He doesn’t know what he’s supposed to expect when he enters a vessel, but he certainly doesn’t expect this.
Moriarty’s mind whirls faster than the speed of light, sees a million details in even the most mundane of actions, and it’s overwhelming. He should be able to simply sedate his vessel’s consciousness, tuck it away into a dark part of his vessel’s brain, but Moriarty fights, clings to awareness, lingers.
He does not give his body to Castiel, but shares it with him, and Castiel feels cramped.
But not just cramped. Panic—just a faint trace of it, weak but growing stronger with every passing moment—unfolds within him as Moriarty reaches out, touches, explores, his mind still spinning. He can feel Moriarty trying to flex his fingers, trying to see if he can move his body as Castiel flows through his blood.
Moriarty, Castiel thinks, stop this at once. Consenting means you surrender complete control of your body to the angel that possesses you.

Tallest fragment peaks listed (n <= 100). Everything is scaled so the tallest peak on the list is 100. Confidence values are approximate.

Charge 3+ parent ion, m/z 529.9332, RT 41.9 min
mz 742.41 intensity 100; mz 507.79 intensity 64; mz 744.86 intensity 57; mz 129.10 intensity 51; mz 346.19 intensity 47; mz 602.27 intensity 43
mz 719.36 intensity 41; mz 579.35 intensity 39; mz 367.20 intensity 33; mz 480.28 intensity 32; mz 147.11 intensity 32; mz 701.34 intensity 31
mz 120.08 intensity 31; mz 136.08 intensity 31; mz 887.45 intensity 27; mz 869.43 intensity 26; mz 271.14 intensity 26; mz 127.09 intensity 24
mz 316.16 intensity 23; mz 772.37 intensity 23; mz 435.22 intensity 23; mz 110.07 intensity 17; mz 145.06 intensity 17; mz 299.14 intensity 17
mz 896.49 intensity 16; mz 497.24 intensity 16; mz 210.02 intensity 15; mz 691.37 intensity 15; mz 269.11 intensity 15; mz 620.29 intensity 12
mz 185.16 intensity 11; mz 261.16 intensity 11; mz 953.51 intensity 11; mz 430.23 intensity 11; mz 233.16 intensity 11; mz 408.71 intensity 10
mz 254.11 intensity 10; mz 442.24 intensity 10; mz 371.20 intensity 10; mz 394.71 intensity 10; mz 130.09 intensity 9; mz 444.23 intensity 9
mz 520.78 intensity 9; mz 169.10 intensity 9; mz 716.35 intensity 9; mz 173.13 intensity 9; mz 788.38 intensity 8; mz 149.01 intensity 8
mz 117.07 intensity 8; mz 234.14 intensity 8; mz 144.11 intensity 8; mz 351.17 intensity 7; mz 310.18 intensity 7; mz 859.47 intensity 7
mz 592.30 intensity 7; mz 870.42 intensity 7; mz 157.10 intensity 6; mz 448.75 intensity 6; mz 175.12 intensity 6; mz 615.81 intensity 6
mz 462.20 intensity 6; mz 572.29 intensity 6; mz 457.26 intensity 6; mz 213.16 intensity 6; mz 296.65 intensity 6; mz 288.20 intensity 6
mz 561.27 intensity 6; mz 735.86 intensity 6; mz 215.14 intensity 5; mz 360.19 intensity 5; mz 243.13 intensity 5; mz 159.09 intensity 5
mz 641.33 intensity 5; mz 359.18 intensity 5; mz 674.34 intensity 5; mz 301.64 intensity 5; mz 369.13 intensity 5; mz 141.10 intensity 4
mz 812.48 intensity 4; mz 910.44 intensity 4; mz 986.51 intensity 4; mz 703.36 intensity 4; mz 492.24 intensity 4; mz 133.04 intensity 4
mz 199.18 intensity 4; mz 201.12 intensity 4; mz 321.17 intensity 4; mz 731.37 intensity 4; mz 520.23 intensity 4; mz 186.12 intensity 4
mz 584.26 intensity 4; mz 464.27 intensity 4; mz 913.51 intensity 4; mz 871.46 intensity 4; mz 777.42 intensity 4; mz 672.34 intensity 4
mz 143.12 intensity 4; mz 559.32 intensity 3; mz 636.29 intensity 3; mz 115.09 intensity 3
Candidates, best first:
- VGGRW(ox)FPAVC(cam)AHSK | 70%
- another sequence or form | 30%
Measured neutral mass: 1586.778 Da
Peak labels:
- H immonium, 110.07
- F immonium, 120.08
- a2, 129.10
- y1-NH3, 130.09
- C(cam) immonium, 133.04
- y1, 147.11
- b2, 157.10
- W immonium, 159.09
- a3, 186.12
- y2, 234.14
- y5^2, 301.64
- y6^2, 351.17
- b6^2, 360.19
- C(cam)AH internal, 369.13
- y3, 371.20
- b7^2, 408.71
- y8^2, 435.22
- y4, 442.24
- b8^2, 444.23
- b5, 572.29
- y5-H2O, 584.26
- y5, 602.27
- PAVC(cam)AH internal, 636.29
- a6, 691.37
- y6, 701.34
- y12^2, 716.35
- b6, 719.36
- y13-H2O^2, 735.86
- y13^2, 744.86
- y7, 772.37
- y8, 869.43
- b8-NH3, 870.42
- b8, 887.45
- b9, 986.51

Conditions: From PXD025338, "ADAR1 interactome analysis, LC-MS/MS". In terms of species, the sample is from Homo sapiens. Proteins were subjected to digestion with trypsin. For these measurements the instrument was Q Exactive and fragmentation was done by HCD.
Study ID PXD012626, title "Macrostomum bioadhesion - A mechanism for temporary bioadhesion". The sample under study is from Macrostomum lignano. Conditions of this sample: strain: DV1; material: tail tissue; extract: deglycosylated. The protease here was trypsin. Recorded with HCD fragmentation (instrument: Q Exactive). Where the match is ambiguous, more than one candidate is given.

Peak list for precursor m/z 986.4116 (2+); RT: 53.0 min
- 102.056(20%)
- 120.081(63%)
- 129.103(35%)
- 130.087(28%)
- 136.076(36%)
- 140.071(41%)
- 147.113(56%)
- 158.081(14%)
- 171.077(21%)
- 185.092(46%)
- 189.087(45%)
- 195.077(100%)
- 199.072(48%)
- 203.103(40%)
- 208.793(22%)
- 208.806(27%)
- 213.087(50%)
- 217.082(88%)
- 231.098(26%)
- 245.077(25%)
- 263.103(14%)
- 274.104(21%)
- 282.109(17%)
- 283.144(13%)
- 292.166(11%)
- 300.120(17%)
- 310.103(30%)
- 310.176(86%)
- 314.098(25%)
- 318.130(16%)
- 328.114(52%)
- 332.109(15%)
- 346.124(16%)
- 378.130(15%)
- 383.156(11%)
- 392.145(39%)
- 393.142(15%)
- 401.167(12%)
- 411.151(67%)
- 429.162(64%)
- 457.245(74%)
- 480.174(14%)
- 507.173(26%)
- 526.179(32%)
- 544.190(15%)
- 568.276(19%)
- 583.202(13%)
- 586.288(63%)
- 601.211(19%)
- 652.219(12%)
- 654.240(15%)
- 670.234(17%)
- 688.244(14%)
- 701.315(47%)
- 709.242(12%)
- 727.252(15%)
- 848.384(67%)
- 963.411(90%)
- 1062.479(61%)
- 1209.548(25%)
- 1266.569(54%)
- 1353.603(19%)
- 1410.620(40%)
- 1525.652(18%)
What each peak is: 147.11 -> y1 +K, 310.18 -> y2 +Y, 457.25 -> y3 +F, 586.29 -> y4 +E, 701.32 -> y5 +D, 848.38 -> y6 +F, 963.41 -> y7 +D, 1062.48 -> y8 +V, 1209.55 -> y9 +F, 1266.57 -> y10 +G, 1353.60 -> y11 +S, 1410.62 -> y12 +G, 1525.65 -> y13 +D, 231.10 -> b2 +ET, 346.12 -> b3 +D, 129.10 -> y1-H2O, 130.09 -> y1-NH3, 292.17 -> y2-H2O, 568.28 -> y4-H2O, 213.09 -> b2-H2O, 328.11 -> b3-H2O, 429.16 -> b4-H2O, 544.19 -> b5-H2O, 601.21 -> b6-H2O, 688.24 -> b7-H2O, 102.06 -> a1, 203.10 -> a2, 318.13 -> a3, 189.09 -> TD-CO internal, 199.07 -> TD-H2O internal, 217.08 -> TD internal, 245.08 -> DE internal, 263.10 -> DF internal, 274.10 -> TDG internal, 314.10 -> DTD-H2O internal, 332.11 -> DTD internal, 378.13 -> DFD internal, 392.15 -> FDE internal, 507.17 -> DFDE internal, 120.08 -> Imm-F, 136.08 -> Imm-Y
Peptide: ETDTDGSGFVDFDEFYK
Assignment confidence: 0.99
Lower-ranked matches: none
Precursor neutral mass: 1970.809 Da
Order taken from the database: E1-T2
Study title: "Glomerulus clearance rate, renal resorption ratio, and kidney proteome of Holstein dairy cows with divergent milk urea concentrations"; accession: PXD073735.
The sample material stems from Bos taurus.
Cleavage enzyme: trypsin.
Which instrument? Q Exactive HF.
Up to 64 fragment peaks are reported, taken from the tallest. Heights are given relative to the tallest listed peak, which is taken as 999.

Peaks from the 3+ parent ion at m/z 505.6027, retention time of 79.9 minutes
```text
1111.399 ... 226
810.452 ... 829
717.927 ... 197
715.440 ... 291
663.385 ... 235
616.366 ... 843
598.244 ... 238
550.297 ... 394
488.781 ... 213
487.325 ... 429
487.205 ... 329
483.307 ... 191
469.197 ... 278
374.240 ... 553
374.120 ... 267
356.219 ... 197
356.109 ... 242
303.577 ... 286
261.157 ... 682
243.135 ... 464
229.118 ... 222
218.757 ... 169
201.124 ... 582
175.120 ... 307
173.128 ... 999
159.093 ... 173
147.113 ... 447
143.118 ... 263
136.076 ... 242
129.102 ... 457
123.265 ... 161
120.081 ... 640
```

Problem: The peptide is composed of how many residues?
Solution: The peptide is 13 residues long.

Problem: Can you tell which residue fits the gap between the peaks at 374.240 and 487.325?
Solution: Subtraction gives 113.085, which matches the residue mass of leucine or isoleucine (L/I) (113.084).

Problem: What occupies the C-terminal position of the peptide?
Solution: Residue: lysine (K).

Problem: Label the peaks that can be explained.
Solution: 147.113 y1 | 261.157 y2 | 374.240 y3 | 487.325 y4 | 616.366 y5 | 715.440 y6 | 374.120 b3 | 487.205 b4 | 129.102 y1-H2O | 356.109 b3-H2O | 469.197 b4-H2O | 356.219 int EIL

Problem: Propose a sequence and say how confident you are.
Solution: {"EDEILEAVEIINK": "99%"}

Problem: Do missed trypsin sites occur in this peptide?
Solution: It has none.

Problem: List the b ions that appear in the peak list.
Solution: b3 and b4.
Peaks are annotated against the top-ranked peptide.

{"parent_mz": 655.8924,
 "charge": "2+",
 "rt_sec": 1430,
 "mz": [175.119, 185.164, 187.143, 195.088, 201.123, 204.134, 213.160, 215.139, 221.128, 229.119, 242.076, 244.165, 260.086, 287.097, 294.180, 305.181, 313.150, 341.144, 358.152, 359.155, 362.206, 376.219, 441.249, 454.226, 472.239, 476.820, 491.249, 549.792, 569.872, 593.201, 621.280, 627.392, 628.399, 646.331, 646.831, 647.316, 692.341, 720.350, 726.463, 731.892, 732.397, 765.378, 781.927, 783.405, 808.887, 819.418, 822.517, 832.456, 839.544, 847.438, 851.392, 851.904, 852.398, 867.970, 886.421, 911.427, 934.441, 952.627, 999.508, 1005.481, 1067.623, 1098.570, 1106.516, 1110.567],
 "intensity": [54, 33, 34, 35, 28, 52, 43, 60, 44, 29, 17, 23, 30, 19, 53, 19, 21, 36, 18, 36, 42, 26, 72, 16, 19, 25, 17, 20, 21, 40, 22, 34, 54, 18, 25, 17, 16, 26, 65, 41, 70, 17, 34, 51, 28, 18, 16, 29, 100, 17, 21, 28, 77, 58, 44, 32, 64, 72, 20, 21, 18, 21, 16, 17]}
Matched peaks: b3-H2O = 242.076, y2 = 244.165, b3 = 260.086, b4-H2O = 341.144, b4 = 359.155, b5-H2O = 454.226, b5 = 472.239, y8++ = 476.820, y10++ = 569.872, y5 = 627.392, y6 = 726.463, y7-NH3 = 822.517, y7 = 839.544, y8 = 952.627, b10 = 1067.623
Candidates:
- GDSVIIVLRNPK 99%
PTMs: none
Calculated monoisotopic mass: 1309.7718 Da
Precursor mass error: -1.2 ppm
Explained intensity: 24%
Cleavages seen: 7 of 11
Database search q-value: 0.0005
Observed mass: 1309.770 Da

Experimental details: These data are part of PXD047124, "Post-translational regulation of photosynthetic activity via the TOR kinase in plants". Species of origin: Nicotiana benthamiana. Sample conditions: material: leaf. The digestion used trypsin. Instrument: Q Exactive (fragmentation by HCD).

But Moriarty doesn’t stop; if anything, that was an encouragement to nudge harder, push, push, and Castiel trembles as he struggles to maintain control.
Moriarty’s mind is a blur of movement, a machine calculating answers and solutions, and Castiel fears that at some point, a door leading to a dark and secret cage may open in there—and Moriarty will figure out a way to reverse their roles, imprison Castiel and be on the other side: and Castiel will be the vessel, his Grace an unending source of power at Moriarty’s disposal.
And Moriarty, he knows now, will not use that power for good.